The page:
Due to the impact of health care reform, alternative funding solutions for health benefits continue to gain traction among small to mid-size employers. Amidst all this change, there are a number of emerging benefits trends and strategies that can help mitigate the financial impact of rising benefits costs.
These alternatives, including level-funding, can provide greater certainty and protection than the typical, partially self-funded solutions for larger employers. Self-insuring your benefits offers several advantages over traditional insurance. These alternatives don’t work for every employer, but are worth consideration for the potential cost-savings, transparency, and flexibility of the plans.
Consumer-Driven-Health-Plans (CDHPs) and Health Savings Accounts (HSAs) are a way for employers to offer solid benefits at an efficient price and encourage employees to shop around for lower cost healthcare services. The ACA and the recession have helped make CDHPs and HSAs popular employer health plan options. More than 30% of employers offer a high-deductible health plan, whether as part of a health savings account (HSA) or a health reimbursement arrangement (HRA) design. These plans can reduce costs by promoting consumerism in healthcare purchasing which gives employees more control of the money spent on their benefits and provides choice.
Recently two expanded health savings accounts bills, H.R. 6311 and H.R. 6199, passed in the House of Representatives. Here are some of highlights of the changes that will go into effect if these also pass in the Senate.
- H.R. 6311: Increasing Access to Lower Premium Plans and Expanding Health Savings Accounts Act of 2018.
- Sec. 2: Carryforward of health flexible spending arrangement account balances. Currently there is a $500 restriction to flexible spending account (FSA) rollover from year to year. This provision allows FSA balances to be carried over to the following plan year as long as the balance in an account does not exceed three times the annual FSA contribution limit. The FSA contribution limit for 2018 is $2,650, meaning the maximum balance in an FSA could be $7,950.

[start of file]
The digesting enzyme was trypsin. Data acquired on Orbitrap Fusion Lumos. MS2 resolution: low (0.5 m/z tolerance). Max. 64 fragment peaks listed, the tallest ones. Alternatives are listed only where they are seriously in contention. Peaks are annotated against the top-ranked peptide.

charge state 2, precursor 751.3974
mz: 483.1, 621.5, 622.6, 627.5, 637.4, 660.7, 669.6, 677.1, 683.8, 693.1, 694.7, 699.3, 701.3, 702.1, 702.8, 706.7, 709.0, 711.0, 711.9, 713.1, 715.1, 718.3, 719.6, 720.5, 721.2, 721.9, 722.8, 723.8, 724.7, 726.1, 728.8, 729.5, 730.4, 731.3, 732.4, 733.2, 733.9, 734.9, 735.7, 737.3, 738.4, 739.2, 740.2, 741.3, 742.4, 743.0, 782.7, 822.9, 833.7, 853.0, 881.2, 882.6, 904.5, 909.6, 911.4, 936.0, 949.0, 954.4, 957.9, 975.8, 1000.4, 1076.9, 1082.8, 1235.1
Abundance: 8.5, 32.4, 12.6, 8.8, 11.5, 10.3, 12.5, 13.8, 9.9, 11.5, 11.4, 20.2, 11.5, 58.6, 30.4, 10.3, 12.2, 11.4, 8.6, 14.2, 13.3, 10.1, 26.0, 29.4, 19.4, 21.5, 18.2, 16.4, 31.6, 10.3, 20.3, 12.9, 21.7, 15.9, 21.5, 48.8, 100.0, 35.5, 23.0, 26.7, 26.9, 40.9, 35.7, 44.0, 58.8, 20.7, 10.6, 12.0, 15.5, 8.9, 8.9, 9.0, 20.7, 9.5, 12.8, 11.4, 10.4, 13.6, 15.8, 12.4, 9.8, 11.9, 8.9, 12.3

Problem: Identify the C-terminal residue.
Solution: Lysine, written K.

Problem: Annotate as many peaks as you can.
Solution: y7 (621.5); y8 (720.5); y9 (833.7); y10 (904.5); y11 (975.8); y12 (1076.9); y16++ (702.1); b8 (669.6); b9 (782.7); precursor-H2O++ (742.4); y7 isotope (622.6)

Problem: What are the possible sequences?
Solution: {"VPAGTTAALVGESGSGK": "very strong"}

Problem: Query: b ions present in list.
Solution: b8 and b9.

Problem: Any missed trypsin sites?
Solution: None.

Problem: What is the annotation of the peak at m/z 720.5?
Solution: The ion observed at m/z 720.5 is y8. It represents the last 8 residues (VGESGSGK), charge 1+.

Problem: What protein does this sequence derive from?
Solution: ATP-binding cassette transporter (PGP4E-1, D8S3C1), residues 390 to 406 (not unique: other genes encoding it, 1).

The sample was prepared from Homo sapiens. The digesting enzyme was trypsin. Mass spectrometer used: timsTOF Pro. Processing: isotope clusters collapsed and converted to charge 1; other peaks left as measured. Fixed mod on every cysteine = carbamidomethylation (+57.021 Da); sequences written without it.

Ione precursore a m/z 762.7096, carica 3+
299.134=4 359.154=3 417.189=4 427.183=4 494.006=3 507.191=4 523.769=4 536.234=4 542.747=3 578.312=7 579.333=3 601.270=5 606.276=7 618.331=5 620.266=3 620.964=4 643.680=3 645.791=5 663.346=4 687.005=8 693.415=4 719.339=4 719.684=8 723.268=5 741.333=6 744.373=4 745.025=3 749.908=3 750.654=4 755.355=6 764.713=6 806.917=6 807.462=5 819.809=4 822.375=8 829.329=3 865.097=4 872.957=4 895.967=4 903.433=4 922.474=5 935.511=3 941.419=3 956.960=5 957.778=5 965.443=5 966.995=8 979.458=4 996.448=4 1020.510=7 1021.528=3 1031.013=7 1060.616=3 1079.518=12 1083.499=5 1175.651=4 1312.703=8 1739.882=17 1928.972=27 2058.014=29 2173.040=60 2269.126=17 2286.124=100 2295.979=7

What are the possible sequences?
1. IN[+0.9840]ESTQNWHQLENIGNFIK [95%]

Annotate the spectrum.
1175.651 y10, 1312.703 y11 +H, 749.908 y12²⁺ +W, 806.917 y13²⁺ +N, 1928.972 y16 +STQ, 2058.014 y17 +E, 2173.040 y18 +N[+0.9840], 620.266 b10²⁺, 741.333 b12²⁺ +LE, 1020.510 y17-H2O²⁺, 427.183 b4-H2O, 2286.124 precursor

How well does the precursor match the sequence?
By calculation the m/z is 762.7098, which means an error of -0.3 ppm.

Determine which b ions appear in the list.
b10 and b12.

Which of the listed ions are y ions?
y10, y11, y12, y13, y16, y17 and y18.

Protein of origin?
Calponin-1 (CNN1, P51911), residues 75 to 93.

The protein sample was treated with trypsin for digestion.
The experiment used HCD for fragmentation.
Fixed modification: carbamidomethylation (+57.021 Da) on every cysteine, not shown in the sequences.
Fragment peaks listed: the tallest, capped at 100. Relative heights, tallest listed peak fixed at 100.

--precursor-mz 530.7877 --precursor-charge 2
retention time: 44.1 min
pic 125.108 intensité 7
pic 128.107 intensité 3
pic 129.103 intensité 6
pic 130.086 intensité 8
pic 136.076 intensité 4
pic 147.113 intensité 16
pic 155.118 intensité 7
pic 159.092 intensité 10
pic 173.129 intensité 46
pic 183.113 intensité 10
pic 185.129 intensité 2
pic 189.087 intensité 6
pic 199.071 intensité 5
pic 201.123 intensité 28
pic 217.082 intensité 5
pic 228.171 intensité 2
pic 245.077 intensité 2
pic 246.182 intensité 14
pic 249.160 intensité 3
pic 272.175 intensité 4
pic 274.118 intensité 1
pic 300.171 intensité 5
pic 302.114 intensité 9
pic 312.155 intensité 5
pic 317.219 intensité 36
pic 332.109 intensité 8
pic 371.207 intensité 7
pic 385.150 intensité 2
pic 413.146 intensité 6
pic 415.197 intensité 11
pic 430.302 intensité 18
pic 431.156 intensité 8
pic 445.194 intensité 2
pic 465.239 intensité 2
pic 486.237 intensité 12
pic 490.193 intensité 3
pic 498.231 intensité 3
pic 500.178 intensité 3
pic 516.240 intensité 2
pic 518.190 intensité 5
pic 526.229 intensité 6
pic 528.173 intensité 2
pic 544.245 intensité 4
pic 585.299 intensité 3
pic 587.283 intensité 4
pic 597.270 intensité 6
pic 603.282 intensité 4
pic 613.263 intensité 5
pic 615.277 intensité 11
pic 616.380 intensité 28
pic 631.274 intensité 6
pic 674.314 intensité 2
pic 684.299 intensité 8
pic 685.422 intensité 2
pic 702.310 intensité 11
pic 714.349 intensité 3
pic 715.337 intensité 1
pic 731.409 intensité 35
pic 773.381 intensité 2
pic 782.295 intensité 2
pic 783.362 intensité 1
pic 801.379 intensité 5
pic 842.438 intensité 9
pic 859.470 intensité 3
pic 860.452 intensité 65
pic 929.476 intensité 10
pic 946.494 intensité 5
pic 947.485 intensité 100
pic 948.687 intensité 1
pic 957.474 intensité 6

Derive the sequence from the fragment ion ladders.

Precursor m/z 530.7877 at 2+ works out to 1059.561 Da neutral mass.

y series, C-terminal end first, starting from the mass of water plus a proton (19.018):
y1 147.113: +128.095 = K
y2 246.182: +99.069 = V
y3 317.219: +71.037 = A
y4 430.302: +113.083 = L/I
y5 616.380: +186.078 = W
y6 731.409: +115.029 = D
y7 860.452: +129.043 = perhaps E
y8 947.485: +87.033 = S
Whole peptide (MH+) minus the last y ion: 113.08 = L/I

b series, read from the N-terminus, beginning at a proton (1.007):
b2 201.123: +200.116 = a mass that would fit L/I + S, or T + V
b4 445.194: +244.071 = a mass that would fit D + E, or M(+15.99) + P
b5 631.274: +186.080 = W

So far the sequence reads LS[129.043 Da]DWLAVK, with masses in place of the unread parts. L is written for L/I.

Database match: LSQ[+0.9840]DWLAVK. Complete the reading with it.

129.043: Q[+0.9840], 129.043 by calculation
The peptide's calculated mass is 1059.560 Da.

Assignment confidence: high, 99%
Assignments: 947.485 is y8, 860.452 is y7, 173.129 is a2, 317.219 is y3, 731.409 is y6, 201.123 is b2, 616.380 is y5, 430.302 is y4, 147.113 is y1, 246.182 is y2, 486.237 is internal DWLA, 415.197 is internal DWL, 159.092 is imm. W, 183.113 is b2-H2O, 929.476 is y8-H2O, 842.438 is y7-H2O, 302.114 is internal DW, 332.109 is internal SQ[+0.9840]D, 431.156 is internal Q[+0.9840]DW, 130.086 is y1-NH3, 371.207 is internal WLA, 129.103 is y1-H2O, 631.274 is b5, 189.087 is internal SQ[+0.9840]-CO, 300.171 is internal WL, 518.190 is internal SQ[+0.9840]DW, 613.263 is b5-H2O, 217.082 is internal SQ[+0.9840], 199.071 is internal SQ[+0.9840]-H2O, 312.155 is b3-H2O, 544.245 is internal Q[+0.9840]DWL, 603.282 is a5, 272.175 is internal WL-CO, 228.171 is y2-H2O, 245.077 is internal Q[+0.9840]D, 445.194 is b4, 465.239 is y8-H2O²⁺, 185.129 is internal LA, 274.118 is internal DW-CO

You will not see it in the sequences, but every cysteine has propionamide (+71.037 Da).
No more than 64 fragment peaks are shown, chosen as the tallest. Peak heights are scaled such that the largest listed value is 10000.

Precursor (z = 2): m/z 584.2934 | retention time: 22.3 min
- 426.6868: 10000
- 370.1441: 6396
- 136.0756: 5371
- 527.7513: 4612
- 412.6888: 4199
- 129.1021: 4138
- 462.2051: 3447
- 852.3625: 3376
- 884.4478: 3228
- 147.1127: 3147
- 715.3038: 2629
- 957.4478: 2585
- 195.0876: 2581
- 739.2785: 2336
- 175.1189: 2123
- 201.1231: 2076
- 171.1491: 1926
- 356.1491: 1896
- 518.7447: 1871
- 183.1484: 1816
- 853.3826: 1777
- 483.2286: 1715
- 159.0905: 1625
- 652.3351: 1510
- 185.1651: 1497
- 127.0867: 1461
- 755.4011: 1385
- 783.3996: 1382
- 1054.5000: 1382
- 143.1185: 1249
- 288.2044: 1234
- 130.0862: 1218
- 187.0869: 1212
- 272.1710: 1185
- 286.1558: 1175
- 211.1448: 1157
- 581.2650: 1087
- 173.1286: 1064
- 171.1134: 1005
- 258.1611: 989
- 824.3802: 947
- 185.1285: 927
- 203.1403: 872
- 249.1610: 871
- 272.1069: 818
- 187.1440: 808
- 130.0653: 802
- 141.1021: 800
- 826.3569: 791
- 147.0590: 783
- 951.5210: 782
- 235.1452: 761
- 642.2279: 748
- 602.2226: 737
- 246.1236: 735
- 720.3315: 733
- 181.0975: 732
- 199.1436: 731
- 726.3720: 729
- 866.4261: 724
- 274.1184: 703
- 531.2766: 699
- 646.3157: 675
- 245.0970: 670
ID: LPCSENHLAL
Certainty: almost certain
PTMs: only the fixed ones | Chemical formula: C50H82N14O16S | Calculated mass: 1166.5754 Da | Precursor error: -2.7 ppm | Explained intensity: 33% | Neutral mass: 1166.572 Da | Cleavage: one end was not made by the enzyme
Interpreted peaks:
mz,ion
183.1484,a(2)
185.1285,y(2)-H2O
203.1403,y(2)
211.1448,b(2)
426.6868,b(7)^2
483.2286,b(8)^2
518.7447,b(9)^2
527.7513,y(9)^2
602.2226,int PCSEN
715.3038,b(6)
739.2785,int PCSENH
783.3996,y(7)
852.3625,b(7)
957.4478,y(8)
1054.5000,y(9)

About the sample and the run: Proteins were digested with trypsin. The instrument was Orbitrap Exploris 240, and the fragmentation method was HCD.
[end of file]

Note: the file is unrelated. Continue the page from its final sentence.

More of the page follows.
- Sec. 4: Maximum contribution limit to health savings account increased to amount of deductible and out-of-pocket limitation. This provision increases the HSA contribution limit to the out-of-pocket maximum. For 2018, the out-of-pocket maximums are $6,650 for an individual and $13,300 for a family; this effectively doubles the HSA contribution limits.
- H.R. 6199: Restoring Access to Medication and Modernizing Health Savings Accounts Act of 2018.
- Sec. 2: First dollar coverage flexibility for high-deductible health plans. Allows first dollar coverage plan designs for non-preventative coverage up to $250 self-only and $500 family under the deductible. This would include telemedicine, co-pays, office visits, and more.
- Sec. 6: FSA and HRA terminations or conversions to fund HSAs. At the employer’s discretion, this provision allows employees to convert their FSA and HRA balances into an HSA contribution upon enrolling in a high-deductible health plan with an HSA. The conversion amount is capped at $2,650 for individual and $5,300 for family coverage. Any conversion taking place during the same year as an FSA or HRA contribution will count towards an enrollees’ HSA contribution for that taxable year. This will provide consumers with an easier conversion to an HSA-qualified high-deductible health plan.
The key to a successful insurance renewal analysis and open enrollment season is based on strategy, planning and communication. But where do you begin? A trusted advisor like those at Univest Insurance can help you determine what is best. We provide guidance and advice about this topic including analyzing how alternative funding and consumer-driven health-plan strategies could impact your benefits expenses. Give me a call at 610.966.1315 to start the conversation about what approach would be best for your business and employees.
Insurance products offered through Univest Insurance, Inc. are obligations of the issuing insurance companies, not obligations or deposits of or guaranteed by any bank and are not insured by the FDIC or any other agency of the United States.